(or How to Survive 14 Hours in the Car with Small Children)
Since we live a very-long car drive away from my parents, I have spent years trying to figure out how to occupy small children on road trips. I have tried everything Pinterest has to offer from busy bags to snack trays. I've tried backpacks full of toys, sing-a-longs, and dvds. Word to the wise: never teach children the song "Going on a Bear Hunt" at the beginning of a trip. We even once let our toddler methodically tear off every tab from a lift-the-flap book because it kept her quiet for a few hours.
Then a few years ago, I grabbed a couple of audiobooks from the library. For some reason, my then four-year-old liked the looks of Tales of a Fourth Grade Nothing by Judy Blume. I also grabbed the sequel, Super Fudge. We popped the cds in and started listening to the adventures of Peter and Fudge. When we stopped to stretch our legs at a store, the children started begging to go back to the car and chanting "More Fudgie! More Fudgie!" That's when I knew I was on to something.
Now before a trip, I pack a big bag of snacks and an equally big bag of audiobooks from the library. The kids grab a couple of small toys each, but the first thing they ask is, "Story, please."
Audiobooks have tons of benefits.
1. Hours of read-aloud time from great literature instead of hours spent singing the Strawberry Shortcake songs over and over in your head.
2. Whereas a dvd may get you through 90 minutes of a trip. A longer audiobook will last five to six hours.
3. No fancy equipment needed. Free from the library.
4. It's enjoyable for the whole family and educational.
Here are our family's all-time favorite audiobooks. Hope you enjoy.
1. A Long Way from Chicago by Richard Peck, read by Ron McLarty.
It's become our unofficial tradition to listen to this trilogy of books from Richard Peck (A Year Down Yonder, A Season of Gifts) on our Thanksgiving trip each year. They only get better with listening. Joey and his sister Mary Alice spend their summer with their grandmother in a little town in Illinois. Grandma Dowdel is larger than life and one of the funniest characters in literature. Ron McLarty is our favorite audiobook reader and a perfect fit for this series. His old-lady voice is spot-on. I guess I should warn you that there is a corpse in the book and frequent use of a double-barrel shotgun and a lot of drunk men singing in their underwear, so if that's not your taste, well, listen anyway.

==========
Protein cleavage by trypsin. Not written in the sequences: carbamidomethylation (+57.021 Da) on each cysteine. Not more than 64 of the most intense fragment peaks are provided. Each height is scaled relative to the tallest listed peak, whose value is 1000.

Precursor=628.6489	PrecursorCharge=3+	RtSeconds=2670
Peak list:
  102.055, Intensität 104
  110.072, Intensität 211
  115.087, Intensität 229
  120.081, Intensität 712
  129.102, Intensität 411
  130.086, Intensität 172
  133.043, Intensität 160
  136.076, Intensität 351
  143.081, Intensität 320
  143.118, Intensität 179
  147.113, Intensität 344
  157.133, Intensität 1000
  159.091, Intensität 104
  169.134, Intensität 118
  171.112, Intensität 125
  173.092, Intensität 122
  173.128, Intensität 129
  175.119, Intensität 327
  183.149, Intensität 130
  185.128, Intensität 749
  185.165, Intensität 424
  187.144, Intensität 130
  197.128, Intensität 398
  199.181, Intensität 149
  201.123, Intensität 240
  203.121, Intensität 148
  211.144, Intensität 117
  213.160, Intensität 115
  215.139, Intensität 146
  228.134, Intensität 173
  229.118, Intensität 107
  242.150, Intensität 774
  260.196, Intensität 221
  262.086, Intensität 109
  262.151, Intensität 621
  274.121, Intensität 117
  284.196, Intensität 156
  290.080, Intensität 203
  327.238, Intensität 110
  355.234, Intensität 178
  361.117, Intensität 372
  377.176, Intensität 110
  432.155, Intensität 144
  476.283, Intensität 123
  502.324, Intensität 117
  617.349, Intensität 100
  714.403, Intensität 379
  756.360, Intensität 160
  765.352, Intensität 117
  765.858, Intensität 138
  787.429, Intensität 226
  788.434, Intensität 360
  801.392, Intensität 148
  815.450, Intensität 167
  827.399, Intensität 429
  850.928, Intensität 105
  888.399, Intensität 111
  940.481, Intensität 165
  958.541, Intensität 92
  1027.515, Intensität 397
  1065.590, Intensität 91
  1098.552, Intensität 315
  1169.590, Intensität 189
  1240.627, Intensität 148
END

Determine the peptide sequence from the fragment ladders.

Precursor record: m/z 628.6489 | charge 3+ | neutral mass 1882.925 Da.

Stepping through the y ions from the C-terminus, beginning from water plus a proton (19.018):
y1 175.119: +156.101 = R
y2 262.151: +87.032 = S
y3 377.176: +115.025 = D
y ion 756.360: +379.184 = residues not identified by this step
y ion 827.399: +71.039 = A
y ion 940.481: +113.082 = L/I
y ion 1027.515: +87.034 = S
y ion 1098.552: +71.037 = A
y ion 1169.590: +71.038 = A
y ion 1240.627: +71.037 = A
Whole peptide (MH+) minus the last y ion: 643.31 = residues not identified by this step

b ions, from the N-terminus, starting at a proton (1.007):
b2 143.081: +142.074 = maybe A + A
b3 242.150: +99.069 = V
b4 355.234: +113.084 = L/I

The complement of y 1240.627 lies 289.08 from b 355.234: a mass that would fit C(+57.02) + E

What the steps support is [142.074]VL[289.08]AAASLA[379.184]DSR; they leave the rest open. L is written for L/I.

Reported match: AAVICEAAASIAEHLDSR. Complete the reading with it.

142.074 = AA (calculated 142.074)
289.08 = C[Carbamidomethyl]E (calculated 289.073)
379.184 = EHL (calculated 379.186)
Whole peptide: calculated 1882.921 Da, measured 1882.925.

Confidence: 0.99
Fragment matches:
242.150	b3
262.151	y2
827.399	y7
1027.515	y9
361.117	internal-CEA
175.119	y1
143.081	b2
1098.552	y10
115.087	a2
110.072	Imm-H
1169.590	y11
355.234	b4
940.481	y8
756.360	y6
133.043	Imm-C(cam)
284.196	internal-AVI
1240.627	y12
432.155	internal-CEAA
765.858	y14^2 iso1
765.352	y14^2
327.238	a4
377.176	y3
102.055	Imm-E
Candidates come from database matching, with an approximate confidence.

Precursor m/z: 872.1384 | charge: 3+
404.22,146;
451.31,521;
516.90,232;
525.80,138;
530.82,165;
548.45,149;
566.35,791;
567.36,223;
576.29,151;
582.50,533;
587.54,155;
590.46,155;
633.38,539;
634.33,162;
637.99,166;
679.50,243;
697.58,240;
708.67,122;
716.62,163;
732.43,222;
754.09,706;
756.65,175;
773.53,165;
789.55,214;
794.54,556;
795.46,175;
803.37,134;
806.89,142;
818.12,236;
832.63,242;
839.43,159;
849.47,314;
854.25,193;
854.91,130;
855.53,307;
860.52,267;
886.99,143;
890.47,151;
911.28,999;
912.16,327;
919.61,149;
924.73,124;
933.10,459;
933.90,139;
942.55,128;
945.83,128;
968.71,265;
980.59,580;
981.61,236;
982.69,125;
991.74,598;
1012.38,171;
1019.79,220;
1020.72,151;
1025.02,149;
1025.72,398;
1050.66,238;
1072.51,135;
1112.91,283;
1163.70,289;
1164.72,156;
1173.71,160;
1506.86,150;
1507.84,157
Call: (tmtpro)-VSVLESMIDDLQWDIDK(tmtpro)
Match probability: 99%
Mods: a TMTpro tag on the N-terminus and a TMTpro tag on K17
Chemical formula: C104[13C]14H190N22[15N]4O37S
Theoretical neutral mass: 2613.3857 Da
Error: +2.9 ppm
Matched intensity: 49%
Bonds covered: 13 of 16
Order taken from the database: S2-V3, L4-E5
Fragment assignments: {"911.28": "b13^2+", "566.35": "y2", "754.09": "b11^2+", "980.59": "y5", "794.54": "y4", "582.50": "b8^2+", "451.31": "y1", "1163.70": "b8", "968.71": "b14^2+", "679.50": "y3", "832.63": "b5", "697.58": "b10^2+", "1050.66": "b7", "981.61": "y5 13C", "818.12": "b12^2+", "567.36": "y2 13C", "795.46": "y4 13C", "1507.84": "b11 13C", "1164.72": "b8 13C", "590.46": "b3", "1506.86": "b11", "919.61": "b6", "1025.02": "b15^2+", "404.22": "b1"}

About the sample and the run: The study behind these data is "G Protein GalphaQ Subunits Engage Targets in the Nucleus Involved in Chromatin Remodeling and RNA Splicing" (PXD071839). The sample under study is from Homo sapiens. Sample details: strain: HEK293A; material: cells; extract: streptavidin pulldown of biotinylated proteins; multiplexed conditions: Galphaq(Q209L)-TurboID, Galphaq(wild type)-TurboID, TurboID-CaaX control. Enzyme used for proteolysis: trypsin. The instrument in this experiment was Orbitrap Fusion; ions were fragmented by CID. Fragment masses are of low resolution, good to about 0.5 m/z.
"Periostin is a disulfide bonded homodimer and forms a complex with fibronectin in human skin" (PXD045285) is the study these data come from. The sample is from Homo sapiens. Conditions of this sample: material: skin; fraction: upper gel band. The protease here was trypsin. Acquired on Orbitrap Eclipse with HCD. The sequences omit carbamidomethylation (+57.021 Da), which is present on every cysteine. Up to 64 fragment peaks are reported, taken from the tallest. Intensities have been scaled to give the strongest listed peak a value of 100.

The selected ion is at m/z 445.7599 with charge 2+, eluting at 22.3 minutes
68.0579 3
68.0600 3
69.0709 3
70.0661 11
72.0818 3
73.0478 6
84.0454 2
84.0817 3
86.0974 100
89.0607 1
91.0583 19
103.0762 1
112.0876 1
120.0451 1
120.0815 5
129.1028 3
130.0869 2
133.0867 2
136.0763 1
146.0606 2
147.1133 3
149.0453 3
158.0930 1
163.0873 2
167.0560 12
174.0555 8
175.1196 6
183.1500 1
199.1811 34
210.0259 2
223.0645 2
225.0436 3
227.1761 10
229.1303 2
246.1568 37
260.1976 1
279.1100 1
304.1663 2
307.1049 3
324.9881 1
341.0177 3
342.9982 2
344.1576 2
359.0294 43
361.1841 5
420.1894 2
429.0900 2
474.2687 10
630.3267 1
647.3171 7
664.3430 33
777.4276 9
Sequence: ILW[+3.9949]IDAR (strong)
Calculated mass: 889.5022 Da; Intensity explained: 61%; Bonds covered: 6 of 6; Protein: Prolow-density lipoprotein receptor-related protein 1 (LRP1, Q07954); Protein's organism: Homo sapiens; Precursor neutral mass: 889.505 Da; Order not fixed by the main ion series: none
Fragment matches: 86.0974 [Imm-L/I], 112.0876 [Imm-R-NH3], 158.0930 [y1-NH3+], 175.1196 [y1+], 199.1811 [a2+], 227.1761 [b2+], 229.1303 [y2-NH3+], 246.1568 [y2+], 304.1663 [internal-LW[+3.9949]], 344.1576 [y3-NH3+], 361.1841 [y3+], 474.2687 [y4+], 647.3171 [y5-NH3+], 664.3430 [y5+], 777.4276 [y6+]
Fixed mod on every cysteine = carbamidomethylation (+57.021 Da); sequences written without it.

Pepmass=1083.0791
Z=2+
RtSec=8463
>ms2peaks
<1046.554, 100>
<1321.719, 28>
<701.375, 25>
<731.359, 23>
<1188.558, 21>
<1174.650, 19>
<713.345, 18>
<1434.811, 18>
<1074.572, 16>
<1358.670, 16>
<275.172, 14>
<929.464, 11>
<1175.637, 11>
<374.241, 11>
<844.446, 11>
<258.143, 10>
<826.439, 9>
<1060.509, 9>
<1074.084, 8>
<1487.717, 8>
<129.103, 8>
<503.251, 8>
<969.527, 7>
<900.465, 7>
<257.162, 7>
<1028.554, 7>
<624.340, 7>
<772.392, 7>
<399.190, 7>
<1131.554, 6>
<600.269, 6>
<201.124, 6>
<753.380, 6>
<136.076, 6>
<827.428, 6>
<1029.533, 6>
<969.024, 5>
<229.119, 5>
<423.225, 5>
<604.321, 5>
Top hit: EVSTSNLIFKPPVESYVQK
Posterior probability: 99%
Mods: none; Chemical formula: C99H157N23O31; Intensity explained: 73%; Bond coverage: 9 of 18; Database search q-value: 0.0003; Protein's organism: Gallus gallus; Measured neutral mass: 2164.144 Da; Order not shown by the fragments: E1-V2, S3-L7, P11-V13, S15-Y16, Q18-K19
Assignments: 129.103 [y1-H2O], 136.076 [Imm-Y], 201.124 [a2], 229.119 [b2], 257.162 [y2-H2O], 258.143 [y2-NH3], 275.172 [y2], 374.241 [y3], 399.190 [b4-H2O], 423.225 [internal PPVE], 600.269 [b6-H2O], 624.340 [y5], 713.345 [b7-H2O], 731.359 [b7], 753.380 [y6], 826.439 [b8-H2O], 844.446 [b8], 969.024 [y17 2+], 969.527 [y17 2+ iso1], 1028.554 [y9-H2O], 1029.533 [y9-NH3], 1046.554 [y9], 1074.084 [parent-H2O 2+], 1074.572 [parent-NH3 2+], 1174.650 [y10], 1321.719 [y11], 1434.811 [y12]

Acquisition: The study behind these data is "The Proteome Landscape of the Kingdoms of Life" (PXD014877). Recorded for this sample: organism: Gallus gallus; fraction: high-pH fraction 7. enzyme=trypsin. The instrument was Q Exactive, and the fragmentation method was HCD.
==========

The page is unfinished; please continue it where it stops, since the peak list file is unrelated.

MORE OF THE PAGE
This was our family's top pick from last year. Portia and her cousin Julian discover an abandoned lakeside community and eccentric elderly brother and sister, Pindar Payton and Minnehaha Cheever, who live there. We fell in love with every part of this book from the secret clubhouse the children build in the attic of one of the Victorian mansions to the ancient clothes and cars and the "heavily-embroidered names" of the characters. We followed it up with every Elizabeth Enright book we could find.
We have listened to this Christmas book several time. It's funny, as you might expect from Dave Barry, but it's also quite warm and touching. Set in the 1960s, Doug Barnes is playing a shepherd in the Christmas play at the Episcopal church. When his sister's beloved dog dies right before the pageant, the family needs a miracle to get through the Christmas season. Catholic vs. Episcopal nativity prank wars, goofing off at the pageant, an invasion of ants in family car, and a lot of frozen bat poop make for a very funny story.
4. Fair Weather by Richard Peck, read by Estelle Parsons
Set in 1893, three country siblings, their grandfather and his dog, Tip, attend the Chicago World's Columbian Exposition. Along with Richard Peck's great sense of humor, you get a great history lesson into the changes going on at the end of the 19th century. Estelle Parsons narration is really terrific too.
5. Because of Winn-Dixie by Kate Dicamillo, read by Cherry Jones
When Opal moves to a new town with her distracted preacher father, she finds friendship in the form of a dog named Winn-Dixie. Winn-Dixie brings a cast of eccentric, but loving people into Opal's life. Kate Dicamillo is one of my favorite authors and this is one of my favorite books by her. Of course, all of the dog-lovers in our family were especially fond of this title.
The Trumpet of the Swan is a classic about a swan with no voice who learns to play the trumpet and finds love. This audiobook is especially great because it's read by E.B. White. We loved this story and are always on the look-out for swans.
7. The Doll People by Ann M. Martin, read by Lynn Redgrave
A 100-year-old porcelain doll family meet their new neighbors, the plastic Funcrafts and together they solve a mystery and find a missing member of the family. We loved Lynn Redgrave's narration especially her different accents for the doll families. There are two sequels also read by Redgrave.
8. All-of-a-Kind Family by Sydney Taylor, read by Suzanne Toren
A big family of girls growing up in New York at the turn of the century. Simple family adventures and a look into Jewish culture and holidays. Suzanne Toren really captures the different voices well.
9.The Penderwicks, A Summer Tale of Four Sisters, Two Rabbits, and a Very Interesting Boy by Jeanne Birdsall read by Susan Denaker
The Penderwicks has all the charm of classic family adventure books like ones by Elizabeth Enright, but in a modern-day setting.
10. Pie by Sarah Weeks, read by Kate Rudd
A mystery involving a top-secret pie crust, a fat cat named Lardo, and a young girl who learns the real secret to baking pie. This book introduced us to the fun of listening to mysteries as a family. While there is a funeral at the beginning, the mystery stays warm and sweet instead of spooky. And it caused our toddler to chant, "Pie! Pie!" every time we got into the car.